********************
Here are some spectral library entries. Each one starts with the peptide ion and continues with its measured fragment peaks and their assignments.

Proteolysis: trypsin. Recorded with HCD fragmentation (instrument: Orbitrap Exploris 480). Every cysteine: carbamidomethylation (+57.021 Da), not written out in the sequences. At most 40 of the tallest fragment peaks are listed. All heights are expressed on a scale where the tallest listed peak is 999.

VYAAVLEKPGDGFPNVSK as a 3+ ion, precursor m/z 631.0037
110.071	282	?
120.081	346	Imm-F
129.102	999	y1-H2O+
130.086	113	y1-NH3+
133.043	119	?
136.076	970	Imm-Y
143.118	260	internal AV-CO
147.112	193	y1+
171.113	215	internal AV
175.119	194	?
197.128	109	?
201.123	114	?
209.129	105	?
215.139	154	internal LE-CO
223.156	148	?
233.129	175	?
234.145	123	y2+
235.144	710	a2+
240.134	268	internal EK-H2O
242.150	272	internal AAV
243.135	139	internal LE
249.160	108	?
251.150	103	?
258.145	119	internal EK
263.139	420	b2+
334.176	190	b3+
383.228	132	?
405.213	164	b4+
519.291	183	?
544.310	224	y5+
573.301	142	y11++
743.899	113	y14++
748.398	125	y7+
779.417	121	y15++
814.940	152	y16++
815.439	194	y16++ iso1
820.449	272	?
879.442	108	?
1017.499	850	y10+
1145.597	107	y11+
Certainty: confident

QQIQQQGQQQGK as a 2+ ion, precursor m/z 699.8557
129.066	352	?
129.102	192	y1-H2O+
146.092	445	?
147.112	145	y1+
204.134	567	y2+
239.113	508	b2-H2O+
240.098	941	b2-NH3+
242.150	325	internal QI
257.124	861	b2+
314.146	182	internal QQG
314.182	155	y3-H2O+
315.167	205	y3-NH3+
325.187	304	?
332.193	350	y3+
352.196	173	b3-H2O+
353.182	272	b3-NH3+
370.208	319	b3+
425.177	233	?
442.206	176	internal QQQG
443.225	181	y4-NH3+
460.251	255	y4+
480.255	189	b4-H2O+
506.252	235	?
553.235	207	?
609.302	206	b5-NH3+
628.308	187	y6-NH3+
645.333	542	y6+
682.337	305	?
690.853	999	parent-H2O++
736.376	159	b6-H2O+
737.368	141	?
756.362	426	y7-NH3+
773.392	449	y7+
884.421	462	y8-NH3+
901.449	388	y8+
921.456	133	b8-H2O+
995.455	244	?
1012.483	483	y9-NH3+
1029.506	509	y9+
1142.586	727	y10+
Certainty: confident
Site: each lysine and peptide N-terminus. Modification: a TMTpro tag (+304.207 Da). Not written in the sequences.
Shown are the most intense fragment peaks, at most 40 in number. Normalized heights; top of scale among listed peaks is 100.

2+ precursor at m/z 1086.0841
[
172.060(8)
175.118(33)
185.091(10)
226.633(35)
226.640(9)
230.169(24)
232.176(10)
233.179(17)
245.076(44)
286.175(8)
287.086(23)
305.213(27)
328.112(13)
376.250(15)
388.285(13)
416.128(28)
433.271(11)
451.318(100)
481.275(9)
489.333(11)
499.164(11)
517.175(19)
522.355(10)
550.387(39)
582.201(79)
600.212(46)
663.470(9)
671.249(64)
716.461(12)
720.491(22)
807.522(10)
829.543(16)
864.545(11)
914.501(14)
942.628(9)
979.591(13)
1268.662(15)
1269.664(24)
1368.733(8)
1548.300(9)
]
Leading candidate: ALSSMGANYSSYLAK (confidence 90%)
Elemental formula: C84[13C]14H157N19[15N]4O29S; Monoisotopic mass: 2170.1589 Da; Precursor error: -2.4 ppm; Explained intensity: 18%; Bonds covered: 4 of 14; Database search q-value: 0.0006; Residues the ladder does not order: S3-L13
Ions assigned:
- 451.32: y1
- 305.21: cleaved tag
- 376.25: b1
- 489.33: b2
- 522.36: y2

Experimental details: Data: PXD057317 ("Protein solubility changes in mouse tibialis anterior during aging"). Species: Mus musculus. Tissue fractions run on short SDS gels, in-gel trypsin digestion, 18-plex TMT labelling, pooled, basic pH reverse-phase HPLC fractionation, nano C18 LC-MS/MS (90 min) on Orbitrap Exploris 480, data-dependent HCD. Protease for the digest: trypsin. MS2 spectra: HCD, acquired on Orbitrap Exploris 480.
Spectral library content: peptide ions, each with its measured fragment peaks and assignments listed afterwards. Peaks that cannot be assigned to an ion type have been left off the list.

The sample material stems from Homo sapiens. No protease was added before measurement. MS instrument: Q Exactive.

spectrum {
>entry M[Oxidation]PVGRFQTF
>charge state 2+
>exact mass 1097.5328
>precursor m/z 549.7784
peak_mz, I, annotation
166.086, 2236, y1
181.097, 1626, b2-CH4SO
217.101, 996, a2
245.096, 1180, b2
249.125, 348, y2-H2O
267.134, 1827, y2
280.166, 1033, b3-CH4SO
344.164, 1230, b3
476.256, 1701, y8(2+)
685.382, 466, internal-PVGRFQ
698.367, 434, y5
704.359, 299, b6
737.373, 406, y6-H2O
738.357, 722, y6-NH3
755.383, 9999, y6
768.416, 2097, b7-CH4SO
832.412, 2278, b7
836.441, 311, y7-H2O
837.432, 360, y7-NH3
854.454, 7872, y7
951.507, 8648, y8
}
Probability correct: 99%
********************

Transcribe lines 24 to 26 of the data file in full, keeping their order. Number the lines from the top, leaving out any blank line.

243.135	139	internal LE
249.160	108	?
251.150	103	?